The Trust is well positioned also to deploy capital towards accretive, hydrating, and geographic expansion that will provide further growth and steady progression toward our long-term targets. We look forward to sharing our progress on these KPIs in our upcoming quarters.

And we’d be happy to open the phone lines for questions. Joanna?

Question-and-Answer Session

Operator

Thank you. Ladies and gentlemen, we will now begin the question-and-answer session. [Operator Instructions] First question comes from Jonathan Kelcher at TD Securities. Please go ahead.

Jonathan Kelcher

Thanks. Good morning.

Sam Kolias

Good morning, Jonathan.

Jonathan Kelcher

First question, just on the margins. You had very good margins in the quarter. How much of that would you say is related to COVID? And how much do you think you can carry forward in a more normalized environment, at least on the operating side, the stuff you guys can control?

James Ha

Hey, Jonathan. I think our team is hyper-focused on continuing to reduce operating expenses. Our team’s looking at it every single day. In Sam’s slide, I believe it was Slide 6 or 7 with our operational highlights, you can see the staff count there. Our team continues to be focused on trying to reduce these expenses when and where we can without sacrificing service and experience. And so, carrying forward these operating costs, these controllable operating costs, we believe we can continue to do so. We believe we can continue to improve them further. That said, we do have a couple of uncontrollable expenses that we are anticipating increasing in the second half of the year, and those are in the form of property tax and insurance. We’ve talked about this before. Sadly, property tax in Alberta, specifically in the cities of Edmonton and Calgary, we are anticipating significant increases there. And so far to date, our rough run rate for property tax for the rest of this year is anticipated to be between $51 million and $52 million for the entire year.

Jonathan Kelcher

Okay. So that’s somewhere around 13-ish for Q3 and Q4?

James Ha

You got it.

Jonathan Kelcher

Got it, okay. And then, one other little follow-up on that, the number of associates that actually went up a little bit this quarter, it’s like 15.80, 15.90 [ph] based on the portfolio you have now, kind of a good number for that.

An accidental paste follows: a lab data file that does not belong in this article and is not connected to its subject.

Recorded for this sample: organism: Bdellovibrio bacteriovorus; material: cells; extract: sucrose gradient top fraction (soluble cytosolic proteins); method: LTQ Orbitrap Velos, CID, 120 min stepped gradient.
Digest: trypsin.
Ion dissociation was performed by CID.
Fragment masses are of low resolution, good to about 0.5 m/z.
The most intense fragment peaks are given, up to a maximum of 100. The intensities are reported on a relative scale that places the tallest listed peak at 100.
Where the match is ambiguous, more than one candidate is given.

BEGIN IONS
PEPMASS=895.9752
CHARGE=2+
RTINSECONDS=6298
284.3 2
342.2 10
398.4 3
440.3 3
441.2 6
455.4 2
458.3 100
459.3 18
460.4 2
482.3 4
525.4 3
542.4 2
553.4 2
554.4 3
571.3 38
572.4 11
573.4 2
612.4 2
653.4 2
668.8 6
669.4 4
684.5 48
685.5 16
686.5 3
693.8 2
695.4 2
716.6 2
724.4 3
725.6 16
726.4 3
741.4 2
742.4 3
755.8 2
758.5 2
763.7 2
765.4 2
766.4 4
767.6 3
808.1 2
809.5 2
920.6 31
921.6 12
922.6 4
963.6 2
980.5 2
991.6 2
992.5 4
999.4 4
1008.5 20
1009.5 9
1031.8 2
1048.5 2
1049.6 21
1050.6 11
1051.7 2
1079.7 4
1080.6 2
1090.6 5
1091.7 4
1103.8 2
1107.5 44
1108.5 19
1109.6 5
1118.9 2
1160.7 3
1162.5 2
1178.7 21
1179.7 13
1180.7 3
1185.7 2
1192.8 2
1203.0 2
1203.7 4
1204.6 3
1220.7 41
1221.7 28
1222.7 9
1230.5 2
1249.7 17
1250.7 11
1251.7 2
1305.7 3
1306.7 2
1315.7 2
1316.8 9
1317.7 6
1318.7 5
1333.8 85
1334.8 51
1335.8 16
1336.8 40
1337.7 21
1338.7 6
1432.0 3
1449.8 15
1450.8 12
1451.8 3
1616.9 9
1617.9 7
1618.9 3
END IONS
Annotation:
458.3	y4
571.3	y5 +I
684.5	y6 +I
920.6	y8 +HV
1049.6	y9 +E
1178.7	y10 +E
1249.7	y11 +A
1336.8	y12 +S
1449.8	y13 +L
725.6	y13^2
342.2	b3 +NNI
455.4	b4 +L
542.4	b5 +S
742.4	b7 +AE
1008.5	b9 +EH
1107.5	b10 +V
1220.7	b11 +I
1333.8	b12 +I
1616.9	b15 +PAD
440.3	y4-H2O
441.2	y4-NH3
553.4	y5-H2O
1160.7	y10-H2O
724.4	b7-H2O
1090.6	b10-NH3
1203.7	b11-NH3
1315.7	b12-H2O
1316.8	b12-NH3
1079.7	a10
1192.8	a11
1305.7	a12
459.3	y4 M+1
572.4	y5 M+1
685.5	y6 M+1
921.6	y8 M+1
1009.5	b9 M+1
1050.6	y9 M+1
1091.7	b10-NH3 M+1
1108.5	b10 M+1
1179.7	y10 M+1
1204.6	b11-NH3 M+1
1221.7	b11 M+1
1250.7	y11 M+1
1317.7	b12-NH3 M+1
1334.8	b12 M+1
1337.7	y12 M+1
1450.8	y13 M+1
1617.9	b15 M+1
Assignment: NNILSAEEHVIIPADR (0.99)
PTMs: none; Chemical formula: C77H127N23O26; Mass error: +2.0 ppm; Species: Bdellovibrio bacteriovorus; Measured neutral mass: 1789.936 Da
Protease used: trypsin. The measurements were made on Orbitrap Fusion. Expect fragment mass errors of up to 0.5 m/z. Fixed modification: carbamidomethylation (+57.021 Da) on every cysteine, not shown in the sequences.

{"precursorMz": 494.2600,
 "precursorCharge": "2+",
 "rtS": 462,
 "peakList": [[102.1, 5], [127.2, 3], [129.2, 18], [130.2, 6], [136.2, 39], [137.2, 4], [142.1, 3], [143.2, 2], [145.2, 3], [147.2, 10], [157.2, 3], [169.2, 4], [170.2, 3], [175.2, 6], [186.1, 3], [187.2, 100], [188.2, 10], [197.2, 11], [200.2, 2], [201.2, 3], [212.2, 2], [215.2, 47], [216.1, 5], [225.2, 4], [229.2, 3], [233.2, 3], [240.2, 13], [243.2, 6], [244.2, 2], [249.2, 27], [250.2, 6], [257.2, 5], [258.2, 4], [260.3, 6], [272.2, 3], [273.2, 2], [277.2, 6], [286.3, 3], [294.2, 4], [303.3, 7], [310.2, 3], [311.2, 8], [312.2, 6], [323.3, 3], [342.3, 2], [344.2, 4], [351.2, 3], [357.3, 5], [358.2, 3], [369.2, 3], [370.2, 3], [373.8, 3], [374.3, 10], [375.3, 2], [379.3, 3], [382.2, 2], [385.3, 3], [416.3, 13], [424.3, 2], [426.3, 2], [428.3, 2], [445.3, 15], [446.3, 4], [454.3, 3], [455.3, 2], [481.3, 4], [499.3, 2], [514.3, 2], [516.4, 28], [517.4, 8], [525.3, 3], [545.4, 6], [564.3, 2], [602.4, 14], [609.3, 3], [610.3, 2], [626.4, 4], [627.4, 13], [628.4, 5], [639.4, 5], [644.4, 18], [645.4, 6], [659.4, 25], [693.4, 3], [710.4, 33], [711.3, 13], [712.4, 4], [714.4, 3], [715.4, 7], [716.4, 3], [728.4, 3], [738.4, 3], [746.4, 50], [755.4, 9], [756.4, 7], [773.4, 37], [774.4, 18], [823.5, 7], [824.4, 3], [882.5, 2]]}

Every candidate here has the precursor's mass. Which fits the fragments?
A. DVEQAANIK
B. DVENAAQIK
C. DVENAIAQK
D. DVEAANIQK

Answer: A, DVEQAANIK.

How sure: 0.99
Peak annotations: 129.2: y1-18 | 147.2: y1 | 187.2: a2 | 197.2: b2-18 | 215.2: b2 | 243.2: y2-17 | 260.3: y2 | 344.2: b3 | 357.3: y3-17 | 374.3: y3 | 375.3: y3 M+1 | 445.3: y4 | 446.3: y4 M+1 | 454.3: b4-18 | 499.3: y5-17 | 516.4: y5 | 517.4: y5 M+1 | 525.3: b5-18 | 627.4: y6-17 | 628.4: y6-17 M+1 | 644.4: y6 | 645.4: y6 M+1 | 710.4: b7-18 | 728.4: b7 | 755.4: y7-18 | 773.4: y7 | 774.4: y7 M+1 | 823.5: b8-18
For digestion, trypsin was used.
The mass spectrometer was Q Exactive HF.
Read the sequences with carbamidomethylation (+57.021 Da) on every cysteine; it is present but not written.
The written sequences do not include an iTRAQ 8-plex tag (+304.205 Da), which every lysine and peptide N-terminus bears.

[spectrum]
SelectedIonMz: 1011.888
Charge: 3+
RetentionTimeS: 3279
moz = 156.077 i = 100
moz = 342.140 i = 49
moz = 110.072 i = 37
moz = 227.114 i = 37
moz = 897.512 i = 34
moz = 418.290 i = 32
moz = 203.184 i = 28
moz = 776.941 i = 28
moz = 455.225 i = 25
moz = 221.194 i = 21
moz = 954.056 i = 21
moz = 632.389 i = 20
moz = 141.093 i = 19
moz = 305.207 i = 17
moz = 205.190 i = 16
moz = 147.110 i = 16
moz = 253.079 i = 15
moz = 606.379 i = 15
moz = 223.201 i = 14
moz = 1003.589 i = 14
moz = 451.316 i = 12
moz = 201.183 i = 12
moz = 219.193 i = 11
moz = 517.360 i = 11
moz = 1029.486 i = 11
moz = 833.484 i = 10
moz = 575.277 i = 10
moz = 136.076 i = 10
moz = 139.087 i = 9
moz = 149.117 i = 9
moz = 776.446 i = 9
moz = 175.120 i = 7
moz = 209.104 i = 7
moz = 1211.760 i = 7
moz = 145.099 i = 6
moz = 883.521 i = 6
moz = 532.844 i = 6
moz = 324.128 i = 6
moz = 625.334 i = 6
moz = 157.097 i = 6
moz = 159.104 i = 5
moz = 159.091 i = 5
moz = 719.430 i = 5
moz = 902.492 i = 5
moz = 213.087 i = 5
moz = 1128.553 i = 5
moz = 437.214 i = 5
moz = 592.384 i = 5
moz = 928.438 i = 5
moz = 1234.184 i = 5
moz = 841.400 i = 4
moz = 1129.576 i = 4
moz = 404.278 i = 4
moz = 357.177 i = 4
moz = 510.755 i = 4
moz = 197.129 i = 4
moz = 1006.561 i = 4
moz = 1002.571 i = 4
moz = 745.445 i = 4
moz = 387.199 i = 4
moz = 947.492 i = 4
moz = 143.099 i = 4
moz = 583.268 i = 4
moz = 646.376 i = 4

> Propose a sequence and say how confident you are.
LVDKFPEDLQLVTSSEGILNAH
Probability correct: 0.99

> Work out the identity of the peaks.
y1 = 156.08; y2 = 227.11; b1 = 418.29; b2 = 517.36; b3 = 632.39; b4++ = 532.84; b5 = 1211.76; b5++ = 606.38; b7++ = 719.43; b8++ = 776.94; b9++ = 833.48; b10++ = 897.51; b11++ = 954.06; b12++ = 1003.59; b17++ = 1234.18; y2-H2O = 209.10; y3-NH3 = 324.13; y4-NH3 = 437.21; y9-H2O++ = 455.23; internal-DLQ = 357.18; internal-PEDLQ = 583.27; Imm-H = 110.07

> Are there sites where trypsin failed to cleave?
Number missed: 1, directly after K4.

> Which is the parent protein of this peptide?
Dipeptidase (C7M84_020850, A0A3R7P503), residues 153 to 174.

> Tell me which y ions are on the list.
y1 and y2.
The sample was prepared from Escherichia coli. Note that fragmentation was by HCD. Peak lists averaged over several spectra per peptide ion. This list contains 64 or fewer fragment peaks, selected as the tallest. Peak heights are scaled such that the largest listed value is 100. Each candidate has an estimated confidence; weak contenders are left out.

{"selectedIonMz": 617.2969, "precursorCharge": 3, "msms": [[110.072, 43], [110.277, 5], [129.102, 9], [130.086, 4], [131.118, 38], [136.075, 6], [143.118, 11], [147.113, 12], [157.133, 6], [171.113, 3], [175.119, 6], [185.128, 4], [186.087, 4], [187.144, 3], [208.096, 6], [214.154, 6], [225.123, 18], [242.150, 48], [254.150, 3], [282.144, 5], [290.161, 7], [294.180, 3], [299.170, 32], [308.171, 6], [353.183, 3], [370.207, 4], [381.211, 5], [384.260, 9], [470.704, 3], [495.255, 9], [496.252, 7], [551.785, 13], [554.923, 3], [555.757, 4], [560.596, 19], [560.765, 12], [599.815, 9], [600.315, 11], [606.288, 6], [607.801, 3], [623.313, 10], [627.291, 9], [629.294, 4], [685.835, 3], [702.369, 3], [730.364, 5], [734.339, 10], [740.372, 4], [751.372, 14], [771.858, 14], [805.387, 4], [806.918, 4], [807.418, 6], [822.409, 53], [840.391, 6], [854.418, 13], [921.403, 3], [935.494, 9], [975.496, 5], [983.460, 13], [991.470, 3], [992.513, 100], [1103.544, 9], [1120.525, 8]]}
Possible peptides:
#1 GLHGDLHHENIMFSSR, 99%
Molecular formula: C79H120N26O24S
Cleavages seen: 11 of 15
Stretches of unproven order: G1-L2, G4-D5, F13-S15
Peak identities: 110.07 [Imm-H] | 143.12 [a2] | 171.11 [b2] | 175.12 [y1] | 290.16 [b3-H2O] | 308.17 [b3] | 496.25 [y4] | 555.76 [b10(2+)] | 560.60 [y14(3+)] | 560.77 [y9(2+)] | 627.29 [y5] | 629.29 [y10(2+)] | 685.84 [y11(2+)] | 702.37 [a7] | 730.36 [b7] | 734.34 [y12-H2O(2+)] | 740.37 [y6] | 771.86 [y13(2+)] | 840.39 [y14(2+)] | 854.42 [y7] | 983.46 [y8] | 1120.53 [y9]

James Ha

It is. You know, as we look at the disposition that Lisa talked about for Apple towers, that’s going to be offset by the acquisition of our building in Cambridge, Ontario. What’s really exciting about our acquisition in Cambridge is you really provide some scale for our Kitchener portfolio where we currently have two assets. We believe we’re going to be able to operate that building at an extremely high margin, providing that scale in that market that we’re currently in.

Jonathan Kelcher

Okay. Second question just on the incentives in Q2, they did pick up for the first time in a while. I think, Sam, in your commentary, you said they were coming down right now. Can you may be give us a little bit of an outlook on what you expect for incentives over the next two or three quarters?

Sam Kolias

The incentives that we mentioned picking up a bit were as a result of increasing our occupancy, so our revenues on a net basis increased and now that the felt and regulatory freezes are lifted, we are seeing the incentives drop again and our target going forward will be 4% to 8%. It’ll be a little bit less for the third quarter, because we continued on our freeze until August 1st. And the renewals that we are negotiating are for September, October and for the fourth quarter. We usually start to negotiate our renewals between three and four months ahead. And so, we will be seeing these reductions more in the fourth quarter.